Textflo - XPath Search Example

This page gives one example of using the application to search for a particular XML path description, with certain conditions included. The following figures show an example involving the query search and query evaluation features. This is only an illustrative example using the XML-based menu document.

It is possible to search through specific XML paths to try and find certain elements containing certain information. The application can filter text in a way that is similar to what an XPath query would do. You can specify the element tag names in the path to look for and then filter them accordingly, until only the relevant ones remain. In this example, based on the menu document, a user is searching for food related to waffles that is less than $6.00 in price. Note that there could be different ways to do this, but this example illustrates a number of simple features that allow an XML document to be traversed manually.

The first step is to find all of the food item names, or all elements with the 'name' tag. This can be done using the toolbar search, to enter a text value and then click the Search <X> button to match with element tag names:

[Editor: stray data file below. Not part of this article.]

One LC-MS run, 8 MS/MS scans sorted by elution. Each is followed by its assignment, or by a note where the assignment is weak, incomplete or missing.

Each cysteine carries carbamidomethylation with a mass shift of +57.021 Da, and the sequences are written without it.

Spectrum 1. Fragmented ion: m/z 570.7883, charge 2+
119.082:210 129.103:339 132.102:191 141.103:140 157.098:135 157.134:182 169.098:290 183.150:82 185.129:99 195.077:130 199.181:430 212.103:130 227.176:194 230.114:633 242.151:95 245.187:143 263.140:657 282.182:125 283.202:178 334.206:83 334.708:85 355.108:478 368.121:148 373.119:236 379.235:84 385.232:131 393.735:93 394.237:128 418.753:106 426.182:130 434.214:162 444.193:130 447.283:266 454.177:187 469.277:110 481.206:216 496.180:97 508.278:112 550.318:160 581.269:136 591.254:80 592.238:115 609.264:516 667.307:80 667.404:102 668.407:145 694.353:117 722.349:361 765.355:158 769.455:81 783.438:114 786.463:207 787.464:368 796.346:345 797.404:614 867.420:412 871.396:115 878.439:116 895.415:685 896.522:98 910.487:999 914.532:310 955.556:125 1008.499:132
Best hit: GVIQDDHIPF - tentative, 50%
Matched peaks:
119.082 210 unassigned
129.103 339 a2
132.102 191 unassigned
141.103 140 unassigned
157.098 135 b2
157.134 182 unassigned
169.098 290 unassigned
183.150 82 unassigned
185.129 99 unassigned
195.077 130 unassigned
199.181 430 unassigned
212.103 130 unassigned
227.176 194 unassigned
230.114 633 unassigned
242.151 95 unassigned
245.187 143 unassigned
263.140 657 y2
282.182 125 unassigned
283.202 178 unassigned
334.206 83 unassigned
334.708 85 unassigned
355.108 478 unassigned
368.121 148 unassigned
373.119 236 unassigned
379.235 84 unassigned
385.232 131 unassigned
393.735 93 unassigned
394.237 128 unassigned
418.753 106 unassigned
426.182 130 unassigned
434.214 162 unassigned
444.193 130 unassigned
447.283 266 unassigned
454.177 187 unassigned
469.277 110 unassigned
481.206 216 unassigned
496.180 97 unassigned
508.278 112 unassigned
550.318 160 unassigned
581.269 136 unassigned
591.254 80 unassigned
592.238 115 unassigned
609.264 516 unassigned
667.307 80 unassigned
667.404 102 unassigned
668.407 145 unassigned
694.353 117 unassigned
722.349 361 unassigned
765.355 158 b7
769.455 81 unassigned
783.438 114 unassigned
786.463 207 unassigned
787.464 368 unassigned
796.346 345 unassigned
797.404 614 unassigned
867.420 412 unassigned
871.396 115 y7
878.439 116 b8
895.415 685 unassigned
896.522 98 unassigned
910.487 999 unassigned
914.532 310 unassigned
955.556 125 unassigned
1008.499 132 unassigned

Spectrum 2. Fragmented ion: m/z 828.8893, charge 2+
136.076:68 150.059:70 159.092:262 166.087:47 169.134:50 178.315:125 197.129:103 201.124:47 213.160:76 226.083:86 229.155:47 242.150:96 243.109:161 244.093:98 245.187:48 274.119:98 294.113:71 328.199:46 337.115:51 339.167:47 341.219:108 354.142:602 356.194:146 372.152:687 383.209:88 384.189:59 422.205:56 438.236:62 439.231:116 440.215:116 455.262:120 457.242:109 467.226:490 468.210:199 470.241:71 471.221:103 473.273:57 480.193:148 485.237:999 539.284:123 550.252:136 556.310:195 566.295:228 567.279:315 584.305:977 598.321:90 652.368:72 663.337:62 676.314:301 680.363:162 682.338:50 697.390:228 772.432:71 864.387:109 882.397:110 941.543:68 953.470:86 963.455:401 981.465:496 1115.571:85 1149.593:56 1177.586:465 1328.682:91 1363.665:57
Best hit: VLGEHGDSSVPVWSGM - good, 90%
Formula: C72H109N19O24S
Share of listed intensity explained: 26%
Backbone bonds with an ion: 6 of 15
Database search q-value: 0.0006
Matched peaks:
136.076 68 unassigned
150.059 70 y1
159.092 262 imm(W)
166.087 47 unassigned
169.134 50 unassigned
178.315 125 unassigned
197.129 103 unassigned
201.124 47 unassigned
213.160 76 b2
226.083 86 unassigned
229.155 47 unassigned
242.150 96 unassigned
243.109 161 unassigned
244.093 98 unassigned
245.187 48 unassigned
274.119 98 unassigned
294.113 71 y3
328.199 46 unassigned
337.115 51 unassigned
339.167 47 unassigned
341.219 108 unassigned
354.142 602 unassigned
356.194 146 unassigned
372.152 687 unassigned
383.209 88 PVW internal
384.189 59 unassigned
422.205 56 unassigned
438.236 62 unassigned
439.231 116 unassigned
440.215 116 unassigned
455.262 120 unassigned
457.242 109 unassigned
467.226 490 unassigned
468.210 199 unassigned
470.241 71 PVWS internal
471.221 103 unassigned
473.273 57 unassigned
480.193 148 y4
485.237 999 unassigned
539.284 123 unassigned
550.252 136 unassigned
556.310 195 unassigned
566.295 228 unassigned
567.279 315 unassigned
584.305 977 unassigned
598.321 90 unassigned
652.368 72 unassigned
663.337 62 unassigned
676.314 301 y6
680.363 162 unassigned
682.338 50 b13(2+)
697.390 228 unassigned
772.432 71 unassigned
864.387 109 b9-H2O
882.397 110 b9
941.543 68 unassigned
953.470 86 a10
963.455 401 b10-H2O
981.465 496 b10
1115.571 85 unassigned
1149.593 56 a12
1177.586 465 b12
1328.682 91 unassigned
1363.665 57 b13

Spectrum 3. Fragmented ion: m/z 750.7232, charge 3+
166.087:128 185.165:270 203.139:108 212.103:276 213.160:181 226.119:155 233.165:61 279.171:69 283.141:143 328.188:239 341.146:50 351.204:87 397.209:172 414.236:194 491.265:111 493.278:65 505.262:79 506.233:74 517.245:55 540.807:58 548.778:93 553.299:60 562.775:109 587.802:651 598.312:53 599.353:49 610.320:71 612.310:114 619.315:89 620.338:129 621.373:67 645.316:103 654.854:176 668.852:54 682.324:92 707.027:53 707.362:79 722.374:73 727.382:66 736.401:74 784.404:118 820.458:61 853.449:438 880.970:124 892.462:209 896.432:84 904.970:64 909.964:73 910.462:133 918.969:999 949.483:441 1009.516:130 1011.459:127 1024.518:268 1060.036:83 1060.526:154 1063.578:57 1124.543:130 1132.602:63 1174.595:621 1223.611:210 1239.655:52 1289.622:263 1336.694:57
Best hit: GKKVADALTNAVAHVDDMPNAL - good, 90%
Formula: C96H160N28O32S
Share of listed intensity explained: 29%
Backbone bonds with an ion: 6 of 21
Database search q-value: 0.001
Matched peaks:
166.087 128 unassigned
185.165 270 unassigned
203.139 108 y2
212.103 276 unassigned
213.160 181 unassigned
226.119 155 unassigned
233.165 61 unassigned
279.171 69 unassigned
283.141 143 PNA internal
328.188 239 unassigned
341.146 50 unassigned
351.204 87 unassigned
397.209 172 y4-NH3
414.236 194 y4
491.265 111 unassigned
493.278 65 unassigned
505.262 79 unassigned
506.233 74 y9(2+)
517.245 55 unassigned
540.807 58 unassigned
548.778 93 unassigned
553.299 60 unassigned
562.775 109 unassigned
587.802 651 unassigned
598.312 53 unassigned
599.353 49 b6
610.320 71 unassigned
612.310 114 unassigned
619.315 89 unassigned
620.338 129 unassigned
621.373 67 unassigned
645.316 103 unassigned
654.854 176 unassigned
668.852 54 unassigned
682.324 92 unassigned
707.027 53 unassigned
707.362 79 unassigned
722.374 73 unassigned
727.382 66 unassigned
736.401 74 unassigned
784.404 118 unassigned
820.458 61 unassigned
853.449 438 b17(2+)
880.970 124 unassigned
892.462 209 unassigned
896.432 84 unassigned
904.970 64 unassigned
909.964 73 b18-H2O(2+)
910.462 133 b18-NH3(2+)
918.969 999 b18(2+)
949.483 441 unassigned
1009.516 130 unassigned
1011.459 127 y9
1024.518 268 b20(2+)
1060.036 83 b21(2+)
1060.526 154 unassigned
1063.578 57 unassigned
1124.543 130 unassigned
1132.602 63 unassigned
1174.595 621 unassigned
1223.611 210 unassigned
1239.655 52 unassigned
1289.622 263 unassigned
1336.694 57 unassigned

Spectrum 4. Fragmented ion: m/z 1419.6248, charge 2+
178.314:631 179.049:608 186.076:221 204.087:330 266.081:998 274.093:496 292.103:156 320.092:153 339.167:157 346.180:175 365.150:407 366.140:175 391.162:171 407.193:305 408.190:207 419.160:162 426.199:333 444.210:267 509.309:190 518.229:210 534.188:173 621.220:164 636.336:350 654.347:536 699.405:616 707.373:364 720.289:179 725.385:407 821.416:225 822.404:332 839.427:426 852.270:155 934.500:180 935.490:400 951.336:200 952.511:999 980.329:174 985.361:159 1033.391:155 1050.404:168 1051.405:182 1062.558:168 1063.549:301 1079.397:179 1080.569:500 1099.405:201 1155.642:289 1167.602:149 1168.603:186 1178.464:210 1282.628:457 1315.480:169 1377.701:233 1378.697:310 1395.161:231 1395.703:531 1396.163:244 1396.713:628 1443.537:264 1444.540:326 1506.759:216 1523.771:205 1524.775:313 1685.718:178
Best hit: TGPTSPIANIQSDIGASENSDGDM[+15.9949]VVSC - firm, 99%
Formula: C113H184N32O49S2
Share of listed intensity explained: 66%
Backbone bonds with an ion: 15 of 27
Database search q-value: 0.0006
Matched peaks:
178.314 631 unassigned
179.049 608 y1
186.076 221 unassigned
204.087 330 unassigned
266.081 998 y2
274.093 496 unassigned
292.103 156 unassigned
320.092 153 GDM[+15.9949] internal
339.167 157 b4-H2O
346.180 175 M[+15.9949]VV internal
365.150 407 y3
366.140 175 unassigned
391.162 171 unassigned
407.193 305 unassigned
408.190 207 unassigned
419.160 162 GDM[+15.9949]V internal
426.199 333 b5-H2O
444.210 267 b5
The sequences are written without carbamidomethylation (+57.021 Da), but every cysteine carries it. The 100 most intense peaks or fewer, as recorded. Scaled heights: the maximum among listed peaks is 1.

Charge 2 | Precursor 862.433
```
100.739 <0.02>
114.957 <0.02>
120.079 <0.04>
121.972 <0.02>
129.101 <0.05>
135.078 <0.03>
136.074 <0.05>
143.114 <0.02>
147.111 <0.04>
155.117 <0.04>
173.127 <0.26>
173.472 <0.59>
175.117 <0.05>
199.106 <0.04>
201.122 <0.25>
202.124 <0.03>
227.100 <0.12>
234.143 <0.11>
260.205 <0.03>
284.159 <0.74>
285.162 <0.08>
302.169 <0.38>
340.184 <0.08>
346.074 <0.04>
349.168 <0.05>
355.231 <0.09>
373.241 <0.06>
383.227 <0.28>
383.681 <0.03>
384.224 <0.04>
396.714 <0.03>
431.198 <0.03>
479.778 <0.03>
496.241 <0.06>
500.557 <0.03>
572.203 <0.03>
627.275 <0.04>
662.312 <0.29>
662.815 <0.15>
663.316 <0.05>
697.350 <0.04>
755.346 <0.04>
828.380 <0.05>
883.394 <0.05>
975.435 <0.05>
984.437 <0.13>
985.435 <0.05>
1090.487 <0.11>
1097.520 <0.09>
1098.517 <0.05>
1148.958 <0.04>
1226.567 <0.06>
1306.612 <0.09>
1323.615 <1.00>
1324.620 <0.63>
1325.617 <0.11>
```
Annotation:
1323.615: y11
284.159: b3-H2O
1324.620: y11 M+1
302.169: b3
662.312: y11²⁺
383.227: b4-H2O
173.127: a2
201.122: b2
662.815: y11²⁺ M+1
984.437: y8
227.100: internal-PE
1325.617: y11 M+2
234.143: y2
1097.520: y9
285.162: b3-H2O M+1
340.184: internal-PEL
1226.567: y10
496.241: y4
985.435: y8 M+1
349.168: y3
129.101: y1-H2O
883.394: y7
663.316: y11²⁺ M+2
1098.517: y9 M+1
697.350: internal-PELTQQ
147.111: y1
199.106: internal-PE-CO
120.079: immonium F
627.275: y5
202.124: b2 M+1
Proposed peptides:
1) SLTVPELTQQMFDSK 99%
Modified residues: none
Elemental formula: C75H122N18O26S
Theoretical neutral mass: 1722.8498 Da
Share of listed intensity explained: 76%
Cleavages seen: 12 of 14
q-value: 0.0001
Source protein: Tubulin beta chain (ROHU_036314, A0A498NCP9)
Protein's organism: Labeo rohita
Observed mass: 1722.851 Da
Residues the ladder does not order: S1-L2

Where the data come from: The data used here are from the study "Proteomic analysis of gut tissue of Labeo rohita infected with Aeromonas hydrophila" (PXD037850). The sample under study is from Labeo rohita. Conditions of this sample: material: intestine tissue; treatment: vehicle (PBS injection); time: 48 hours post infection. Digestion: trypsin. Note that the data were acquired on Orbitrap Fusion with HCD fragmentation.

We only want the waffle foods, so a query can be performed to filter the selected lines, to make sure that they contain the word 'waffles'. The dedicated query form is required to do this. The toolbar searches over all of the text, but the query form can be used to search over the currently highlighted text only. The query form is shown below, opened at the query text tab. Text-based queries are good for selecting specific lines and can include numerical evaluations. Another tab allows XML-based ones that can include specific path descriptions but do not make numerical evaluations. Before opening, you are also given the option to query highlighted lines only, or the full text document.  Additional features, including wildcards, would become clear through using the form. The query result is also shown below:

Now only three named items are selected. There is a toolbar button to move all of the selected lines down one line, automatically. This is the red and black connected lines button. Clicking this results in the following lines being selected:

The search now needs to include only items that cost less than $6.00. The query form is again shown, at the same tab, but executing a numerical evaluation. This results in one remaining line, as shown below:

Finally, the user might move to the next element in this path, which is the description element. As only one is selected, this would describe the desired food item. So this is something similar to asking a query to find the XML path 'name/price/description' with the conditions that the name value must contain 'waffles' and the price value must be less than $6.00.